I recently had a discussion with another author about whether a book had a true story arc. When I had read the book, it seemed to me the story arc was missing, and rather, the book was merely a series of events strung together. The story was a basis for establishing the main character's development from boyhood to manhood. While interesting, I kept waiting for the climax and resolution to the story...which, in my opinion, never came. The events in the story happened to the character, and the character never made one critical choice that brought the story to climax.
So, what's a story arc? The best explanation comes from Nigel Watt's Writing a Story and Getting Published. Nigel describes the 8 point story arc. In summary:
1. Stasis, the every day life in which the story is set. This is the setting in which the character lives, whether it be with an adoptive family, the mean halls of high school, a bored princess.
2. Trigger, which is something beyond the main character's control and which sparks the story. In a fantasy, this could be your main character falling into a portal into another world.
3. The quest stems from the trigger. If your main character fell through a portal into another world, his/her quest may be to get back home.
4. The surprise is the whole middle of the story. These could be nice surprises, but usually involves conflicts, obstacles, complications and trouble for your main character. After all, if your character found it easy to get back home after falling through the portal, that would be a pretty boring story. The writer shouldn't throw in random "surprises"...they all should be linked and make sense. Going with our falling through the portal theme, a surprise could be that after falling through the portal, the character discovers he/she plays an important role in that world's political structure. There may be forces at work that do *not* want the character to go back home.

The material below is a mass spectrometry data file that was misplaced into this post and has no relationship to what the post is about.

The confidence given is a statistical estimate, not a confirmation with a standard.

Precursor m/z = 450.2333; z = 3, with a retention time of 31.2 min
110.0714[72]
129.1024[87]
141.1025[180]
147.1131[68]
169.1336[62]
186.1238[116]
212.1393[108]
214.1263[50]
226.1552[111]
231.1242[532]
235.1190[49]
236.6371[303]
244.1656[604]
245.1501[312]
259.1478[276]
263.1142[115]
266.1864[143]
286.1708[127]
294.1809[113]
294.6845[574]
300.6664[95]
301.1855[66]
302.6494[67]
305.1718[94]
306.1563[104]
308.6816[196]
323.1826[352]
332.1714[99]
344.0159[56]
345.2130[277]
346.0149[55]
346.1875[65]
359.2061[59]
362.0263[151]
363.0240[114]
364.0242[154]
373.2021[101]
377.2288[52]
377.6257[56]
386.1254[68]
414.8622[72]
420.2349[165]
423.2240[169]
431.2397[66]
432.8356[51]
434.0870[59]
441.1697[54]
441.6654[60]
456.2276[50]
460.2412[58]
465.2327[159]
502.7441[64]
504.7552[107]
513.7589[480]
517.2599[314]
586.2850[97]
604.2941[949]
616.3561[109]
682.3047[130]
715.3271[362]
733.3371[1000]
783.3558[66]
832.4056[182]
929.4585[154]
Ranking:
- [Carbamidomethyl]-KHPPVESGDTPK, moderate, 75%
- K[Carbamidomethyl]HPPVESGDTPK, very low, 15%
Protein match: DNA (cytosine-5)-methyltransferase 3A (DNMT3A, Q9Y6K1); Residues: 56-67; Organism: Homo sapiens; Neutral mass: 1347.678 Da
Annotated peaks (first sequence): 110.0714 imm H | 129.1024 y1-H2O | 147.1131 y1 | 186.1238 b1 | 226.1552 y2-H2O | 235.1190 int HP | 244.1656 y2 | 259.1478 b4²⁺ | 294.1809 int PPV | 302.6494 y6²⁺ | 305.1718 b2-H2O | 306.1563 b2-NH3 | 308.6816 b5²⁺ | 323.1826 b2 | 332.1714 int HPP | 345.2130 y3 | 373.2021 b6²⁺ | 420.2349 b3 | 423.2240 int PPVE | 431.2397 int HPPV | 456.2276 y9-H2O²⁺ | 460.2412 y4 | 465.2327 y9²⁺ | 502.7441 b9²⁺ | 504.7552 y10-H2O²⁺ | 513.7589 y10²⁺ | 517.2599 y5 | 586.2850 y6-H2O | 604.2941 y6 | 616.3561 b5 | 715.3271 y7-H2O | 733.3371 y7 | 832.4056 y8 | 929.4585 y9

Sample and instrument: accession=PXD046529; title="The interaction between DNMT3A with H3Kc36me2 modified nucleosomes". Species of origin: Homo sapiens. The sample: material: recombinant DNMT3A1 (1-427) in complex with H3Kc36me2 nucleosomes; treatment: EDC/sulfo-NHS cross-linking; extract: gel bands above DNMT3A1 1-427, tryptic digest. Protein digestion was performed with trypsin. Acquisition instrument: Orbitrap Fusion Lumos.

5. Then comes the critical choice. This is where the character's true colors shine. This can't be something that happens to the character, this has to be an event that shows the character making a crucial decision. Should the character jet back home, or should the character stay and fight to save the world he/she has become a part of? The critical choice is usually the most difficult choice for the character to make. Yeah, it would be easier to go back home, but the harder choice would be to stay and fight. If your character has mettle, he/she will make the *right* critical choice.
6. So, your character makes the critical choice to stay and fight, and that brings the story to its climax. What happens after this choice is made should be dramatic, building tension so that you can't wait to see if the character wins or fails. Your character's critical choice could be facing some inherent evil overlord, someone who is stronger than your character, and maybe your character (or others close to the main character) feels he/she has little chance of winning.
7. Your main character is afraid but moves forward into battle...and then comes the reversal. The main character is stronger than anyone realized, and the evil overlord has underestimated his opponent. The evil overlord is defeated by the main character.
8. It's time to bring your story to its resolution. Your story returns to stasis, and your main character should have undergone a change and has learned through his/her ordeal. The story should be resolved (and this is important) but could also end with another trigger for a sequel. Your character won the battle with the evil overlord, but didn't kill him. The evil overlord has vowed vengence and will return.
So, not only is it vitally important to have a story arc, it's also vitally important to have resolution. Don't leave the story suspended at the end hoping to titillate your readers to wait for the sequel. That's just mean!